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Geez, where'd the year go? It seems the older I get, the faster time flies. Looking over my reviews this past year, I was surprised to find that I wrote up over two dozen pieces of equipment. Where did I find the time? Balancing a real job, family and my audio jones is one serious juggling act.
If I had to pick one component this past year that completely surprised me, it would undoubtedly be Echo Busters' acoustic room treatments. After consulting the folks at Echo Busters, I purchased their Package #2 for $1,464.95. It features four Corner Busters which are installed in the upper corners of rooms; five Echo Busters which are large panels for absorbing those pesky wall
reflections; and a pair of Bass Busters which use a combination of absorption and diffraction to improve soundstaging and bass performance. The results? Greater focus, improved transparency, less smearing plus a more defined and dimensional soundstage. Heck, even the bass became slightly more extended yet tauter with greater control. This is quite possibly the best money I have spent yet on audio. Unfortunately, audiophiles would rather spend their hard-earned cash on the current flavor-of-the-month interconnect or that new "Class A" preamp. Room treatments just aren't sexy enough. Where do I plug this thing in? Where are the fancy gold nameplates and the 300Bs? Perhaps those disappointing $4000 speakers you just sold on Audiogon might have been the bomb as my kids would say - if only your room was properly treated. Echo Busters offers awesome bang-for-the-buck value in my book - and oh yes, these busters come in a wide variety of colors and patterns to suit any décor. Even my wife likes them.

Where does one go when upgrading from the entry-level cartridge included with most inexpensive turntables? Sure there are plenty of multi-kilobuck carts for those with deep pockets. No doubt you'd love to own a Shelter 901 at $1500 or a Koetsu Rosewood Signature for $3500. I know I would. But what if you're on a tight budget and only have $200-$300 to spend? How about an Ortofon 540 Mk II for $289? The 540 is a wonderfully smooth cartridge with a rich midrange, terrific bass and clean extended highs. This moving magnet will knock your socks off if you are coming from an Audio Technica AT95E, Sumiko Oyster or other entry-level carts. An excellent alternative to the now retired Shure V15MR. For the money, it's a steal.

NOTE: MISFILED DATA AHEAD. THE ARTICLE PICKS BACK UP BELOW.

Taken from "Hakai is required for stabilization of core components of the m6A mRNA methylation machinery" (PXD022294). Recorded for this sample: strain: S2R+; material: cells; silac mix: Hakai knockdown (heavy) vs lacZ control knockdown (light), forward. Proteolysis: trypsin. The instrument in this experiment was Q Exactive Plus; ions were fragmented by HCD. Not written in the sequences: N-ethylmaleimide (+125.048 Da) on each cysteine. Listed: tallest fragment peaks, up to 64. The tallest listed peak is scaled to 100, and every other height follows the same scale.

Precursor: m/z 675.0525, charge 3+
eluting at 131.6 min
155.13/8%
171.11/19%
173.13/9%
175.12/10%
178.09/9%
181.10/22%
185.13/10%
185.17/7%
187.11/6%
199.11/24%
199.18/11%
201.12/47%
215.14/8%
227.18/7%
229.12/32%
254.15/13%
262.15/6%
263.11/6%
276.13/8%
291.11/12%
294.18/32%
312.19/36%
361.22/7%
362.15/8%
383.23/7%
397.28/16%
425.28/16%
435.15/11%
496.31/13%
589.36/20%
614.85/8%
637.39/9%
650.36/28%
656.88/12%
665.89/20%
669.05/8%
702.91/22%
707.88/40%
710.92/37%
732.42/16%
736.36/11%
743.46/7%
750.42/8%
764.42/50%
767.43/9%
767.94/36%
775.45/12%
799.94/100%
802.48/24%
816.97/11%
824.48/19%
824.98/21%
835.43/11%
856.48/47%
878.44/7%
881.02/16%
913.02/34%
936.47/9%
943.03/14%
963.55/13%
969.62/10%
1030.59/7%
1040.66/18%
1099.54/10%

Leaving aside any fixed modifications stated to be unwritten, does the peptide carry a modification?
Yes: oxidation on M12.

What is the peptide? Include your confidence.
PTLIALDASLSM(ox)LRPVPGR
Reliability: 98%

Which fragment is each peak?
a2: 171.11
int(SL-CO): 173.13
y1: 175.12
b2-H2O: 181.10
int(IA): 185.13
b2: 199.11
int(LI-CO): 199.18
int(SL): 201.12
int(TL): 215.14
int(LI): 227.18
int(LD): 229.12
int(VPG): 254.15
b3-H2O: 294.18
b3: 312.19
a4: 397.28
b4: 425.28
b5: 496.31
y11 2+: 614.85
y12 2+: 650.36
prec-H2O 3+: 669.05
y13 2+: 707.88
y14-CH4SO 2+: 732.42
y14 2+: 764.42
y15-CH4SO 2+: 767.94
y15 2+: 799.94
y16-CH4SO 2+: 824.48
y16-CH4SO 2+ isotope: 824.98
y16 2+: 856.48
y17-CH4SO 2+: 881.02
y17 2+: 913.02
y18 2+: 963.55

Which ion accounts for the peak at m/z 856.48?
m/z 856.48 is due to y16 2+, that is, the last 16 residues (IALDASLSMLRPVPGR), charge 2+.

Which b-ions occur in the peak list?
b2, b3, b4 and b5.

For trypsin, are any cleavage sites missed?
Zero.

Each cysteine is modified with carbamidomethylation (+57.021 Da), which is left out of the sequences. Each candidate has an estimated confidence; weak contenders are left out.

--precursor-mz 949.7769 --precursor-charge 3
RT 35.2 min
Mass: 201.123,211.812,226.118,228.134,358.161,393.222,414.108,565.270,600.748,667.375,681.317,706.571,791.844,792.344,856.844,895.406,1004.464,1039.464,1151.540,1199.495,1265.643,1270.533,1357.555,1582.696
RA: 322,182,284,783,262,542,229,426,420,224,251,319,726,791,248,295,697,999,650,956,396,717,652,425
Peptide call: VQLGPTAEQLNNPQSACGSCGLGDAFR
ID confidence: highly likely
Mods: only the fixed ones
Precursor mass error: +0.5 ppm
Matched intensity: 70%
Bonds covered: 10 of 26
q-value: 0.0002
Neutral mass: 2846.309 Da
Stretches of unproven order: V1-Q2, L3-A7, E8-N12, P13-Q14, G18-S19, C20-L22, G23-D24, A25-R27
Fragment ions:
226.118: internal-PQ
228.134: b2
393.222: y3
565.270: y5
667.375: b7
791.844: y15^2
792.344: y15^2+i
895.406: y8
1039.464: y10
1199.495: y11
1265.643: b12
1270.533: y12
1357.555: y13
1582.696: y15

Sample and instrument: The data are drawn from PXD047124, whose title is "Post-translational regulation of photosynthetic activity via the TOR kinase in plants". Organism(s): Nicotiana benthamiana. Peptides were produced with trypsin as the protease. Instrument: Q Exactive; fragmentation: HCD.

I heard lots of speakers this year. Thankfully for their manufacturers and my sanity, I didn't review them all. One that stood out way above the speakers that did impress was the Green Mountain Audio Callisto. This diminutive yet curvaceous beauty is a true benchmark in two-way loudspeaker design. It mates much of the immediacy and emotive qualities of the best single driver designs with the extension and smoothness of the better multi-way speakers yet without the fatigue-inducing distortion and time/phase anomalies of either design methodologies. I am less aware of sound coming from boxes than with any other speaker. In my room, there's just me and the music.

My fave amplification component this past year was the cute little Leben CS-300X. A lovely sounding amplifier that could easily form the basis of an exceptionally musical yet affordable system, it's an amp that defies critical analysis and allows one to just kick back and bask in the music. Mate it with an Eastern Electric Minimax CD player and a decent speaker such as the DeVore Gibbon 7.1, Zu Tone or GMA Callisto and you'd have a supremely involving system for less than $7500 that would put many far more expensive rigs to shame. Why not gild the lily and add a pair of Auditorium 23 speaker cables? These are superbly balanced, good value cables. Talk about realsization.

Don't have enough outlets for your system and the thought of those plastic $30 power strips makes you ill? Relax; you don't need to spend $1000 on a power conditioner. For $149, BPT has a solidly built pure copper six-outlet strip that will blow away any Home Depot special. It also features star grounding with BPT's Litz wire to banish